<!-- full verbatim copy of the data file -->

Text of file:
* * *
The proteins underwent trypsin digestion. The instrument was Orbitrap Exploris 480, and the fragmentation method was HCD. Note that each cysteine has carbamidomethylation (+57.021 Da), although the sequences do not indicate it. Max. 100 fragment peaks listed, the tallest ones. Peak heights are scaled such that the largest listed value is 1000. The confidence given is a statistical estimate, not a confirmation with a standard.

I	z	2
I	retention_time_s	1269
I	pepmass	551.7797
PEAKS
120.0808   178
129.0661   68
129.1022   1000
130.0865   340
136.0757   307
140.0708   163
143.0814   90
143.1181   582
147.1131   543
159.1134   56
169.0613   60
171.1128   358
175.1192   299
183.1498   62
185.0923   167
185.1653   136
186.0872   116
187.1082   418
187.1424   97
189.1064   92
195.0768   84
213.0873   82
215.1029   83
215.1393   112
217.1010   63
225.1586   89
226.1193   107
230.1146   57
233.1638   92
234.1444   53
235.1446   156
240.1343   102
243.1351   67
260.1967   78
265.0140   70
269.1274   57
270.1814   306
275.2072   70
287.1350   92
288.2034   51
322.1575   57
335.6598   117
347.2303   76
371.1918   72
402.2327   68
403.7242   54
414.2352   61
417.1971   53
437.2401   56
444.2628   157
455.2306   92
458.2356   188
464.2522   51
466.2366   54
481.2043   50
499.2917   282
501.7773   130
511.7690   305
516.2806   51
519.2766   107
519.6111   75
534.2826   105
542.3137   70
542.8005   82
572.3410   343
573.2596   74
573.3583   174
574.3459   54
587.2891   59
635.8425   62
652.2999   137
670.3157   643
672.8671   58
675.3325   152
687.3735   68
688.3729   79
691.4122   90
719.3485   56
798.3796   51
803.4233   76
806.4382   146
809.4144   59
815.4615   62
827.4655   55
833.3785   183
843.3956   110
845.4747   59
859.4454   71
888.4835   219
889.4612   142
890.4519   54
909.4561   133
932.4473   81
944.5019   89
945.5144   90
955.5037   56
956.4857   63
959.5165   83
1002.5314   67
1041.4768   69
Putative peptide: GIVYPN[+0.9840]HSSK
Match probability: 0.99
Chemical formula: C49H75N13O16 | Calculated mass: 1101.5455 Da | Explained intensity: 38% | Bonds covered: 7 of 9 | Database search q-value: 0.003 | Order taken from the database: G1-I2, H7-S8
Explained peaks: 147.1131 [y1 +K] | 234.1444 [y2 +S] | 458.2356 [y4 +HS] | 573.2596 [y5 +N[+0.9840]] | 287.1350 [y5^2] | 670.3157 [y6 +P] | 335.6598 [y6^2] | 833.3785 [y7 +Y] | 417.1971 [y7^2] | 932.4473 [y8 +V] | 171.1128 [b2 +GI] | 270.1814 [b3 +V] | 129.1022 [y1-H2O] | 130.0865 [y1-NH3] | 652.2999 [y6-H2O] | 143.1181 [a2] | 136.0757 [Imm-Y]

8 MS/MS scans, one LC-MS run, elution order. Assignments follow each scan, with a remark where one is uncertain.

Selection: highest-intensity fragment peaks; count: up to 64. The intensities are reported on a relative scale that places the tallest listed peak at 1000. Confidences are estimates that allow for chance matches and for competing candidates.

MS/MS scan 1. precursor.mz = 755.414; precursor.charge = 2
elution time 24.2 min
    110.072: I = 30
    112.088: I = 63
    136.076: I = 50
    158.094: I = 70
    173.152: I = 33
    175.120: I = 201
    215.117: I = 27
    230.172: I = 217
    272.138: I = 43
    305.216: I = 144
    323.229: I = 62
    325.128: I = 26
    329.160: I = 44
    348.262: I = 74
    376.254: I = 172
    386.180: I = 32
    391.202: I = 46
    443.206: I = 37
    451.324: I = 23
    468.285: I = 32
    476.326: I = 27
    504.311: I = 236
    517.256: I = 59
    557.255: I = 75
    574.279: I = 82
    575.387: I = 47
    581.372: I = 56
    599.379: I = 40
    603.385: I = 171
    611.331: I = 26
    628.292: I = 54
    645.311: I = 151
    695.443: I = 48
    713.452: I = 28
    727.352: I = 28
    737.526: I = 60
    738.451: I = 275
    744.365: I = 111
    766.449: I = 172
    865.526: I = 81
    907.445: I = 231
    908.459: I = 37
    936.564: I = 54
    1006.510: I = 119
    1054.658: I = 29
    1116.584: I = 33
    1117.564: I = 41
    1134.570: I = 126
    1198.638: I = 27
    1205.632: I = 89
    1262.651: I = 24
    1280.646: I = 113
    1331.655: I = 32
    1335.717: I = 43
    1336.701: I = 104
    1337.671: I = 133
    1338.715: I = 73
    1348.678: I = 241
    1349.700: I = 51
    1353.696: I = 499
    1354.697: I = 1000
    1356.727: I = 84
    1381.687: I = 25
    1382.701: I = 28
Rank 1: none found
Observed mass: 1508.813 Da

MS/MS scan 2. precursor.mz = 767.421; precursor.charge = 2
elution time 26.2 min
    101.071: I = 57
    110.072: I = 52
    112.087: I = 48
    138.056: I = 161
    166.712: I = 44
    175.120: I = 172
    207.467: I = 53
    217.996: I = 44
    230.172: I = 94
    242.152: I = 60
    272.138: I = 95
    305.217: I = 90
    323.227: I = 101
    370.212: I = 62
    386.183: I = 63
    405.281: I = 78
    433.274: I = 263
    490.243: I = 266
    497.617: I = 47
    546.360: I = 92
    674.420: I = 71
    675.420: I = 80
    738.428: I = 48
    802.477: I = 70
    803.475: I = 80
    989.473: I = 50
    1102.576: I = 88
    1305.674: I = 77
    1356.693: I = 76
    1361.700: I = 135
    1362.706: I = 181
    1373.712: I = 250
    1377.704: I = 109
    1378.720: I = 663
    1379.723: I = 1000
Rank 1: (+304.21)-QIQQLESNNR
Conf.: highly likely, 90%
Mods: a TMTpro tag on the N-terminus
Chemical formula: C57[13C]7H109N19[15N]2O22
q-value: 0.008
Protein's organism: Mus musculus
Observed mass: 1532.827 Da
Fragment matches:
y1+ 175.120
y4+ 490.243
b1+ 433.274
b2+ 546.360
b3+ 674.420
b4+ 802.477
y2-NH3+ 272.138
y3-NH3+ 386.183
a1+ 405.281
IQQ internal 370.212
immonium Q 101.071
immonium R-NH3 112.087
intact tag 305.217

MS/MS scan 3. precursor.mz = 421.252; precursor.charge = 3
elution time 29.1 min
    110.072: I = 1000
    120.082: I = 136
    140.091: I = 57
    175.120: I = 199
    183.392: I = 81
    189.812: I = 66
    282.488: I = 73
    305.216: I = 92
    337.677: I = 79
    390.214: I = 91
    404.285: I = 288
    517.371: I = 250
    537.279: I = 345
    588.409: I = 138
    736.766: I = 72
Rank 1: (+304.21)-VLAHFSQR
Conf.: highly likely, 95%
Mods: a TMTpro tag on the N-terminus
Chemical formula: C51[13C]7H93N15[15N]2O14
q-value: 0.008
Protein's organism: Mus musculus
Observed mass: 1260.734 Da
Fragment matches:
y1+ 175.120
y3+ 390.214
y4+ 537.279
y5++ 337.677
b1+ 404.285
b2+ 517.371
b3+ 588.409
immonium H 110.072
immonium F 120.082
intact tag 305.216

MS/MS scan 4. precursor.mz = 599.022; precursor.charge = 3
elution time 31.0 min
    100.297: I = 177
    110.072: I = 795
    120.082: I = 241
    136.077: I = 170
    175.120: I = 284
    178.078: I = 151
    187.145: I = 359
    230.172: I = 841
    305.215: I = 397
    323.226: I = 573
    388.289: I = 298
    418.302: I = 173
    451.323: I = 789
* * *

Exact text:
The proteins underwent trypsin digestion. The instrument was Orbitrap Exploris 480, and the fragmentation method was HCD. Note that each cysteine has carbamidomethylation (+57.021 Da), although the sequences do not indicate it. Max. 100 fragment peaks listed, the tallest ones. Peak heights are scaled such that the largest listed value is 1000. The confidence given is a statistical estimate, not a confirmation with a standard.

I	z	2
I	retention_time_s	1269
I	pepmass	551.7797
PEAKS
120.0808   178
129.0661   68
129.1022   1000
130.0865   340
136.0757   307
140.0708   163
143.0814   90
143.1181   582
147.1131   543
159.1134   56
169.0613   60
171.1128   358
175.1192   299
183.1498   62
185.0923   167
185.1653   136
186.0872   116
187.1082   418
187.1424   97
189.1064   92
195.0768   84
213.0873   82
215.1029   83
215.1393   112
217.1010   63
225.1586   89
226.1193   107
230.1146   57
233.1638   92
234.1444   53
235.1446   156
240.1343   102
243.1351   67
260.1967   78
265.0140   70
269.1274   57
270.1814   306
275.2072   70
287.1350   92
288.2034   51
322.1575   57
335.6598   117
347.2303   76
371.1918   72
402.2327   68
403.7242   54
414.2352   61
417.1971   53
437.2401   56
444.2628   157
455.2306   92
458.2356   188
464.2522   51
466.2366   54
481.2043   50
499.2917   282
501.7773   130
511.7690   305
516.2806   51
519.2766   107
519.6111   75
534.2826   105
542.3137   70
542.8005   82
572.3410   343
573.2596   74
573.3583   174
574.3459   54
587.2891   59
635.8425   62
652.2999   137
670.3157   643
672.8671   58
675.3325   152
687.3735   68
688.3729   79
691.4122   90
719.3485   56
798.3796   51
803.4233   76
806.4382   146
809.4144   59
815.4615   62
827.4655   55
833.3785   183
843.3956   110
845.4747   59
859.4454   71
888.4835   219
889.4612   142
890.4519   54
909.4561   133
932.4473   81
944.5019   89
945.5144   90
955.5037   56
956.4857   63
959.5165   83
1002.5314   67
1041.4768   69
Putative peptide: GIVYPN[+0.9840]HSSK
Match probability: 0.99
Chemical formula: C49H75N13O16 | Calculated mass: 1101.5455 Da | Explained intensity: 38% | Bonds covered: 7 of 9 | Database search q-value: 0.003 | Order taken from the database: G1-I2, H7-S8
Explained peaks: 147.1131 [y1 +K] | 234.1444 [y2 +S] | 458.2356 [y4 +HS] | 573.2596 [y5 +N[+0.9840]] | 287.1350 [y5^2] | 670.3157 [y6 +P] | 335.6598 [y6^2] | 833.3785 [y7 +Y] | 417.1971 [y7^2] | 932.4473 [y8 +V] | 171.1128 [b2 +GI] | 270.1814 [b3 +V] | 129.1022 [y1-H2O] | 130.0865 [y1-NH3] | 652.2999 [y6-H2O] | 143.1181 [a2] | 136.0757 [Imm-Y]

8 MS/MS scans, one LC-MS run, elution order. Assignments follow each scan, with a remark where one is uncertain.

Selection: highest-intensity fragment peaks; count: up to 64. The intensities are reported on a relative scale that places the tallest listed peak at 1000. Confidences are estimates that allow for chance matches and for competing candidates.

MS/MS scan 1. precursor.mz = 755.414; precursor.charge = 2
elution time 24.2 min
    110.072: I = 30
    112.088: I = 63
    136.076: I = 50
    158.094: I = 70
    173.152: I = 33
    175.120: I = 201
    215.117: I = 27
    230.172: I = 217
    272.138: I = 43
    305.216: I = 144
    323.229: I = 62
    325.128: I = 26
    329.160: I = 44
    348.262: I = 74
    376.254: I = 172
    386.180: I = 32
    391.202: I = 46
    443.206: I = 37
    451.324: I = 23
    468.285: I = 32
    476.326: I = 27
    504.311: I = 236
    517.256: I = 59
    557.255: I = 75
    574.279: I = 82
    575.387: I = 47
    581.372: I = 56
    599.379: I = 40
    603.385: I = 171
    611.331: I = 26
    628.292: I = 54
    645.311: I = 151
    695.443: I = 48
    713.452: I = 28
    727.352: I = 28
    737.526: I = 60
    738.451: I = 275
    744.365: I = 111
    766.449: I = 172
    865.526: I = 81
    907.445: I = 231
    908.459: I = 37
    936.564: I = 54
    1006.510: I = 119
    1054.658: I = 29
    1116.584: I = 33
    1117.564: I = 41
    1134.570: I = 126
    1198.638: I = 27
    1205.632: I = 89
    1262.651: I = 24
    1280.646: I = 113
    1331.655: I = 32
    1335.717: I = 43
    1336.701: I = 104
    1337.671: I = 133
    1338.715: I = 73
    1348.678: I = 241
    1349.700: I = 51
    1353.696: I = 499
    1354.697: I = 1000
    1356.727: I = 84
    1381.687: I = 25
    1382.701: I = 28
Rank 1: none found
Observed mass: 1508.813 Da

MS/MS scan 2. precursor.mz = 767.421; precursor.charge = 2
elution time 26.2 min
    101.071: I = 57
    110.072: I = 52
    112.087: I = 48
    138.056: I = 161
    166.712: I = 44
    175.120: I = 172
    207.467: I = 53
    217.996: I = 44
    230.172: I = 94
    242.152: I = 60
    272.138: I = 95
    305.217: I = 90
    323.227: I = 101
    370.212: I = 62
    386.183: I = 63
    405.281: I = 78
    433.274: I = 263
    490.243: I = 266
    497.617: I = 47
    546.360: I = 92
    674.420: I = 71
    675.420: I = 80
    738.428: I = 48
    802.477: I = 70
    803.475: I = 80
    989.473: I = 50
    1102.576: I = 88
    1305.674: I = 77
    1356.693: I = 76
    1361.700: I = 135
    1362.706: I = 181
    1373.712: I = 250
    1377.704: I = 109
    1378.720: I = 663
    1379.723: I = 1000
Rank 1: (+304.21)-QIQQLESNNR
Conf.: highly likely, 90%
Mods: a TMTpro tag on the N-terminus
Chemical formula: C57[13C]7H109N19[15N]2O22
q-value: 0.008
Protein's organism: Mus musculus
Observed mass: 1532.827 Da
Fragment matches:
y1+ 175.120
y4+ 490.243
b1+ 433.274
b2+ 546.360
b3+ 674.420
b4+ 802.477
y2-NH3+ 272.138
y3-NH3+ 386.183
a1+ 405.281
IQQ internal 370.212
immonium Q 101.071
immonium R-NH3 112.087
intact tag 305.217

MS/MS scan 3. precursor.mz = 421.252; precursor.charge = 3
elution time 29.1 min
    110.072: I = 1000
    120.082: I = 136
    140.091: I = 57
    175.120: I = 199
    183.392: I = 81
    189.812: I = 66
    282.488: I = 73
    305.216: I = 92
    337.677: I = 79
    390.214: I = 91
    404.285: I = 288
    517.371: I = 250
    537.279: I = 345
    588.409: I = 138
    736.766: I = 72
Rank 1: (+304.21)-VLAHFSQR
Conf.: highly likely, 95%
Mods: a TMTpro tag on the N-terminus
Chemical formula: C51[13C]7H93N15[15N]2O14
q-value: 0.008
Protein's organism: Mus musculus
Observed mass: 1260.734 Da
Fragment matches:
y1+ 175.120
y3+ 390.214
y4+ 537.279
y5++ 337.677
b1+ 404.285
b2+ 517.371
b3+ 588.409
immonium H 110.072
immonium F 120.082
intact tag 305.216

MS/MS scan 4. precursor.mz = 599.022; precursor.charge = 3
elution time 31.0 min
    100.297: I = 177
    110.072: I = 795
    120.082: I = 241
    136.077: I = 170
    175.120: I = 284
    178.078: I = 151
    187.145: I = 359
    230.172: I = 841
    305.215: I = 397
    323.226: I = 573
    388.289: I = 298
    418.302: I = 173
    451.323: I = 789